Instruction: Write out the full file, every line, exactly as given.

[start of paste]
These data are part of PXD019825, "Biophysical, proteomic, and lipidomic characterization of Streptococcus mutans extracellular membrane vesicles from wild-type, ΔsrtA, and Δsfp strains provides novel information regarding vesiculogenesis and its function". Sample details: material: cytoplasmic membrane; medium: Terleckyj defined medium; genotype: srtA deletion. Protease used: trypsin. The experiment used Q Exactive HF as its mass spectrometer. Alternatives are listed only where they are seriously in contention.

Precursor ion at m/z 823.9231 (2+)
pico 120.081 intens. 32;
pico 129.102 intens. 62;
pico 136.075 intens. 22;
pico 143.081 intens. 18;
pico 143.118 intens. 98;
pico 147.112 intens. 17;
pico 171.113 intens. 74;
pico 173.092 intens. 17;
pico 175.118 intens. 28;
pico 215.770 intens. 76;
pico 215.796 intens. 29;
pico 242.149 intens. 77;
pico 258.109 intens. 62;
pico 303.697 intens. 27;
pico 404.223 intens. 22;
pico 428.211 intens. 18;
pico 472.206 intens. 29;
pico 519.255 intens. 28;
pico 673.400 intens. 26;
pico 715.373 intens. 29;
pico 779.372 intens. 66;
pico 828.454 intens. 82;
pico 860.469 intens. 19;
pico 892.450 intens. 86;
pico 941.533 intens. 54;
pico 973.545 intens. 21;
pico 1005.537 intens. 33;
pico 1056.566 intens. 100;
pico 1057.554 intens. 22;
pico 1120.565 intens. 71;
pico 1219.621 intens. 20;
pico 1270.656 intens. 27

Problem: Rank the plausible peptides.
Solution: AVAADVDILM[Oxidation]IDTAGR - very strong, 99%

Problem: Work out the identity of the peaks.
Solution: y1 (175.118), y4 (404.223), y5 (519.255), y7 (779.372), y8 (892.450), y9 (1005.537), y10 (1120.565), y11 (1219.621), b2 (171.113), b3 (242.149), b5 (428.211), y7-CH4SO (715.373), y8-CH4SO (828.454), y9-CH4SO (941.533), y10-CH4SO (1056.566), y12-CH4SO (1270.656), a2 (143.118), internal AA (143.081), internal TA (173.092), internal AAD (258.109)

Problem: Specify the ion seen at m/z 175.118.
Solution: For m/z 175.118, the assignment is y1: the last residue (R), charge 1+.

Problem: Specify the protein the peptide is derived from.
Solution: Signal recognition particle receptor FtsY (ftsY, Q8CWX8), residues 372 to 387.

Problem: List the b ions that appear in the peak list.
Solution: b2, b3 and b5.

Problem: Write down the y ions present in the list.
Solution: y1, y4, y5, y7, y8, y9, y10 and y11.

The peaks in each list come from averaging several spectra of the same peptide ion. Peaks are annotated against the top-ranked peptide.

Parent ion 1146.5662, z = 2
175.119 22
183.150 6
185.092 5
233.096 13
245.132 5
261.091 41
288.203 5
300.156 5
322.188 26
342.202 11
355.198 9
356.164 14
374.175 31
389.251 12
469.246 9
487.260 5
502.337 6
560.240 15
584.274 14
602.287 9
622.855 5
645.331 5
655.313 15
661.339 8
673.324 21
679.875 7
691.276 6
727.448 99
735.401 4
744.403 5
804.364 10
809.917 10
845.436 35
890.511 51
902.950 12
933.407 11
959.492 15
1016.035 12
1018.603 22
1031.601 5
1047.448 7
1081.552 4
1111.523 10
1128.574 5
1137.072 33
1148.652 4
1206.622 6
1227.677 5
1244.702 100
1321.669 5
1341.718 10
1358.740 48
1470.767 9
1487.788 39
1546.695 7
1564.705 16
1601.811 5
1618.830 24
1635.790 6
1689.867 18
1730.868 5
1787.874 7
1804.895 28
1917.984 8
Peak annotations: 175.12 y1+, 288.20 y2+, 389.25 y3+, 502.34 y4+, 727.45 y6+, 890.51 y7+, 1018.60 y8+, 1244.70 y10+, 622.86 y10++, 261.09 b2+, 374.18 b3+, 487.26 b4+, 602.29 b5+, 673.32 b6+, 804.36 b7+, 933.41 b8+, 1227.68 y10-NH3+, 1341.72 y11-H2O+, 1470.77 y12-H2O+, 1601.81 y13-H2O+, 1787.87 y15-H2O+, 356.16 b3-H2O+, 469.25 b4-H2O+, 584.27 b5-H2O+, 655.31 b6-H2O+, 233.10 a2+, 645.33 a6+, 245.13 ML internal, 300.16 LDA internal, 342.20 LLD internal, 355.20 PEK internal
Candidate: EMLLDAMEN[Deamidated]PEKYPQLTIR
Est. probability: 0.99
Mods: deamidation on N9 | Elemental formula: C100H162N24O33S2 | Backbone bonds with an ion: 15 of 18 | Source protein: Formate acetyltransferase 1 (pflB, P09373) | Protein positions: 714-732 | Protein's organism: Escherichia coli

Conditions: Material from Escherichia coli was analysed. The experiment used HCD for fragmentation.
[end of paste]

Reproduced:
These data are part of PXD019825, "Biophysical, proteomic, and lipidomic characterization of Streptococcus mutans extracellular membrane vesicles from wild-type, ΔsrtA, and Δsfp strains provides novel information regarding vesiculogenesis and its function". Sample details: material: cytoplasmic membrane; medium: Terleckyj defined medium; genotype: srtA deletion. Protease used: trypsin. The experiment used Q Exactive HF as its mass spectrometer. Alternatives are listed only where they are seriously in contention.

Precursor ion at m/z 823.9231 (2+)
pico 120.081 intens. 32;
pico 129.102 intens. 62;
pico 136.075 intens. 22;
pico 143.081 intens. 18;
pico 143.118 intens. 98;
pico 147.112 intens. 17;
pico 171.113 intens. 74;
pico 173.092 intens. 17;
pico 175.118 intens. 28;
pico 215.770 intens. 76;
pico 215.796 intens. 29;
pico 242.149 intens. 77;
pico 258.109 intens. 62;
pico 303.697 intens. 27;
pico 404.223 intens. 22;
pico 428.211 intens. 18;
pico 472.206 intens. 29;
pico 519.255 intens. 28;
pico 673.400 intens. 26;
pico 715.373 intens. 29;
pico 779.372 intens. 66;
pico 828.454 intens. 82;
pico 860.469 intens. 19;
pico 892.450 intens. 86;
pico 941.533 intens. 54;
pico 973.545 intens. 21;
pico 1005.537 intens. 33;
pico 1056.566 intens. 100;
pico 1057.554 intens. 22;
pico 1120.565 intens. 71;
pico 1219.621 intens. 20;
pico 1270.656 intens. 27

Problem: Rank the plausible peptides.
Solution: AVAADVDILM[Oxidation]IDTAGR - very strong, 99%

Problem: Work out the identity of the peaks.
Solution: y1 (175.118), y4 (404.223), y5 (519.255), y7 (779.372), y8 (892.450), y9 (1005.537), y10 (1120.565), y11 (1219.621), b2 (171.113), b3 (242.149), b5 (428.211), y7-CH4SO (715.373), y8-CH4SO (828.454), y9-CH4SO (941.533), y10-CH4SO (1056.566), y12-CH4SO (1270.656), a2 (143.118), internal AA (143.081), internal TA (173.092), internal AAD (258.109)

Problem: Specify the ion seen at m/z 175.118.
Solution: For m/z 175.118, the assignment is y1: the last residue (R), charge 1+.

Problem: Specify the protein the peptide is derived from.
Solution: Signal recognition particle receptor FtsY (ftsY, Q8CWX8), residues 372 to 387.

Problem: List the b ions that appear in the peak list.
Solution: b2, b3 and b5.

Problem: Write down the y ions present in the list.
Solution: y1, y4, y5, y7, y8, y9, y10 and y11.

The peaks in each list come from averaging several spectra of the same peptide ion. Peaks are annotated against the top-ranked peptide.

Parent ion 1146.5662, z = 2
175.119 22
183.150 6
185.092 5
233.096 13
245.132 5
261.091 41
288.203 5
300.156 5
322.188 26
342.202 11
355.198 9
356.164 14
374.175 31
389.251 12
469.246 9
487.260 5
502.337 6
560.240 15
584.274 14
602.287 9
622.855 5
645.331 5
655.313 15
661.339 8
673.324 21
679.875 7
691.276 6
727.448 99
735.401 4
744.403 5
804.364 10
809.917 10
845.436 35
890.511 51
902.950 12
933.407 11
959.492 15
1016.035 12
1018.603 22
1031.601 5
1047.448 7
1081.552 4
1111.523 10
1128.574 5
1137.072 33
1148.652 4
1206.622 6
1227.677 5
1244.702 100
1321.669 5
1341.718 10
1358.740 48
1470.767 9
1487.788 39
1546.695 7
1564.705 16
1601.811 5
1618.830 24
1635.790 6
1689.867 18
1730.868 5
1787.874 7
1804.895 28
1917.984 8
Peak annotations: 175.12 y1+, 288.20 y2+, 389.25 y3+, 502.34 y4+, 727.45 y6+, 890.51 y7+, 1018.60 y8+, 1244.70 y10+, 622.86 y10++, 261.09 b2+, 374.18 b3+, 487.26 b4+, 602.29 b5+, 673.32 b6+, 804.36 b7+, 933.41 b8+, 1227.68 y10-NH3+, 1341.72 y11-H2O+, 1470.77 y12-H2O+, 1601.81 y13-H2O+, 1787.87 y15-H2O+, 356.16 b3-H2O+, 469.25 b4-H2O+, 584.27 b5-H2O+, 655.31 b6-H2O+, 233.10 a2+, 645.33 a6+, 245.13 ML internal, 300.16 LDA internal, 342.20 LLD internal, 355.20 PEK internal
Candidate: EMLLDAMEN[Deamidated]PEKYPQLTIR
Est. probability: 0.99
Mods: deamidation on N9 | Elemental formula: C100H162N24O33S2 | Backbone bonds with an ion: 15 of 18 | Source protein: Formate acetyltransferase 1 (pflB, P09373) | Protein positions: 714-732 | Protein's organism: Escherichia coli

Conditions: Material from Escherichia coli was analysed. The experiment used HCD for fragmentation.